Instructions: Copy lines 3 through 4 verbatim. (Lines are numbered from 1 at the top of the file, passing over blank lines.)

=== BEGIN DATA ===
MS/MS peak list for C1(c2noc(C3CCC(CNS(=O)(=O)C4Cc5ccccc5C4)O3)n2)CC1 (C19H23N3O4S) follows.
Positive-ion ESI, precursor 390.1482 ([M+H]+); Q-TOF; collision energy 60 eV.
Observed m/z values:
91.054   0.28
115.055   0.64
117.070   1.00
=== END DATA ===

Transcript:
Observed m/z values:
91.054   0.28